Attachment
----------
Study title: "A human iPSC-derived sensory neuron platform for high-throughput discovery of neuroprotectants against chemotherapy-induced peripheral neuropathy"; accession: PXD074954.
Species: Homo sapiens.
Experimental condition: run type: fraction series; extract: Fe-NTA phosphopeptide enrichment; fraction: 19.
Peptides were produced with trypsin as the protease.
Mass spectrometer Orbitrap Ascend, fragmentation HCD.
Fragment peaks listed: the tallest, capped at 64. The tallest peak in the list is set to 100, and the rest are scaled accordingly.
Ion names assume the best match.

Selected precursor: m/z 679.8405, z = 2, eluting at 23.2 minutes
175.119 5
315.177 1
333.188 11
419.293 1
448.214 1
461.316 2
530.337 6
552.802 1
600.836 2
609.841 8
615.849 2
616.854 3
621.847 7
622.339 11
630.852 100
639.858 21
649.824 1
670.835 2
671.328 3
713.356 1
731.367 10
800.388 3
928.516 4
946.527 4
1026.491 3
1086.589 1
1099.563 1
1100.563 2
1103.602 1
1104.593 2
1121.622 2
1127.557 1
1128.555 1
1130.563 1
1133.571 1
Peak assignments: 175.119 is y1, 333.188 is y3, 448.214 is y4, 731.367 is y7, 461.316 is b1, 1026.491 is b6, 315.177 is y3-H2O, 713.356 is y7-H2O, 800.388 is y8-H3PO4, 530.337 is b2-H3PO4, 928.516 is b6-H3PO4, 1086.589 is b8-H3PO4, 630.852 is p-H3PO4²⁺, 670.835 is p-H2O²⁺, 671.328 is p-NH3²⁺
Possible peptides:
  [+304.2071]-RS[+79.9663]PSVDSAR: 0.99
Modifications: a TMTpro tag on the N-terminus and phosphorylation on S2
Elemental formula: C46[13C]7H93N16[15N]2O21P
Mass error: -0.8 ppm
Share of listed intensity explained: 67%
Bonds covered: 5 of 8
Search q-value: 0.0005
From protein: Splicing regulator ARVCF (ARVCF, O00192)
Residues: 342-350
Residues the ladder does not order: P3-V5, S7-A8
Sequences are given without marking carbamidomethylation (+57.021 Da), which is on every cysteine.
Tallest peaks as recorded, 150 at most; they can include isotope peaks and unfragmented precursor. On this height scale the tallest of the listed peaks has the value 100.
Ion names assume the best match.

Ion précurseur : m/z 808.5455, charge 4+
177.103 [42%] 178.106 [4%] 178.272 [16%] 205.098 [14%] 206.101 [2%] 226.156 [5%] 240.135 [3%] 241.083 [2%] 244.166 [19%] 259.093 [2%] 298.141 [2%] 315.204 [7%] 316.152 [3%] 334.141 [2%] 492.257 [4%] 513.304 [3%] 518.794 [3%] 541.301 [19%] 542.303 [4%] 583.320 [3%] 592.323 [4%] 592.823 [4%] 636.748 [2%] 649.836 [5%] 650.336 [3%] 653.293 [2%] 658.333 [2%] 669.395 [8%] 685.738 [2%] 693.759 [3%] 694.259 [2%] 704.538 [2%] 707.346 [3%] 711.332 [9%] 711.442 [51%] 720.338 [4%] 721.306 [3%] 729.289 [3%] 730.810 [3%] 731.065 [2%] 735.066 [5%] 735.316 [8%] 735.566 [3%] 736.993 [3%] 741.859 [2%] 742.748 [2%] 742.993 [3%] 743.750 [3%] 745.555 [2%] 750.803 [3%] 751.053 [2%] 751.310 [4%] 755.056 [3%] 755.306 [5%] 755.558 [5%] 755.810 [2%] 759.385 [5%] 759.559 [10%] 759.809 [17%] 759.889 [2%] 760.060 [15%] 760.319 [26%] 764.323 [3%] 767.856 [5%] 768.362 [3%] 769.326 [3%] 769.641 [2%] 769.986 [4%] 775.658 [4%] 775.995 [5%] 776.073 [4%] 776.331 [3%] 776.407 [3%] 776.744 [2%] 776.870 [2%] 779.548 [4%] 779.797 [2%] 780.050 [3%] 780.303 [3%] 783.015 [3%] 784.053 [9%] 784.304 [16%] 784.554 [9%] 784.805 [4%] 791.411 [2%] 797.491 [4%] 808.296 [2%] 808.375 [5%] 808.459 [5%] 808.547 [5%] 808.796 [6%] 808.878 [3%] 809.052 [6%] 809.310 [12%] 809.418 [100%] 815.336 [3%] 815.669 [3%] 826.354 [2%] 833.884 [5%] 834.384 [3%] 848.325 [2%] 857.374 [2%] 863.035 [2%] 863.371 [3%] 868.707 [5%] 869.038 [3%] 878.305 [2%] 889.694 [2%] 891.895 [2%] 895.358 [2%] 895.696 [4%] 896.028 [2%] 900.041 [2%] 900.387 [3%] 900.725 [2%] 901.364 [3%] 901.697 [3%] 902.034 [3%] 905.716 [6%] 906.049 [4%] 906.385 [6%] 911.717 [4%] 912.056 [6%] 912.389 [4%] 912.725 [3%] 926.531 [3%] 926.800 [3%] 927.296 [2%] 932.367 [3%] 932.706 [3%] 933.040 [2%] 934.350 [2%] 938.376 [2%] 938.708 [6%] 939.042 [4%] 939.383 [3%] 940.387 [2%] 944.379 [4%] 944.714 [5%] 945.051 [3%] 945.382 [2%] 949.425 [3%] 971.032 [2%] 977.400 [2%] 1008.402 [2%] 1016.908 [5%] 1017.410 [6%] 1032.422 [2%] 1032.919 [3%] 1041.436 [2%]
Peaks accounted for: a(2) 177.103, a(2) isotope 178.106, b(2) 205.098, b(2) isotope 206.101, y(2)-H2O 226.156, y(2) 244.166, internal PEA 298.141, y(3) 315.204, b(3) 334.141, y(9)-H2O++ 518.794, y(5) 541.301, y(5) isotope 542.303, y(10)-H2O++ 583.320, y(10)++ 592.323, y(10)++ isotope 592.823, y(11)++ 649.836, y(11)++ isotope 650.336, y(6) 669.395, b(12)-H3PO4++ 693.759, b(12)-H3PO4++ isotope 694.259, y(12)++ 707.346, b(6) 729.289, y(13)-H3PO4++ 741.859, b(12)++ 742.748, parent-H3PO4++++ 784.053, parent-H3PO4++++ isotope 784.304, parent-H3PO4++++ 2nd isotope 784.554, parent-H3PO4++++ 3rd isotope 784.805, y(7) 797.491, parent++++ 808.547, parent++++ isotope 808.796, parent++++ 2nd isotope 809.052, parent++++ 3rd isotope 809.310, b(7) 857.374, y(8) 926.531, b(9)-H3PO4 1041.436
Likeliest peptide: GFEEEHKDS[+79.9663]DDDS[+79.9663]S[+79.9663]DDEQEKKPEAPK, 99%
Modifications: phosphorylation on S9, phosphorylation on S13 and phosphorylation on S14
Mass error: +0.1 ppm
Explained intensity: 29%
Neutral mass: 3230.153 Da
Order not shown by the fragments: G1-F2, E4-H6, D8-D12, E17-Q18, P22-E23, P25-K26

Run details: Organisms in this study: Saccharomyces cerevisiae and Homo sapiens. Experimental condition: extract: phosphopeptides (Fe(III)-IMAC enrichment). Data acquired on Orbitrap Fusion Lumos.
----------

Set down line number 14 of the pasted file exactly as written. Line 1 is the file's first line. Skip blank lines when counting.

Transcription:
461.316 2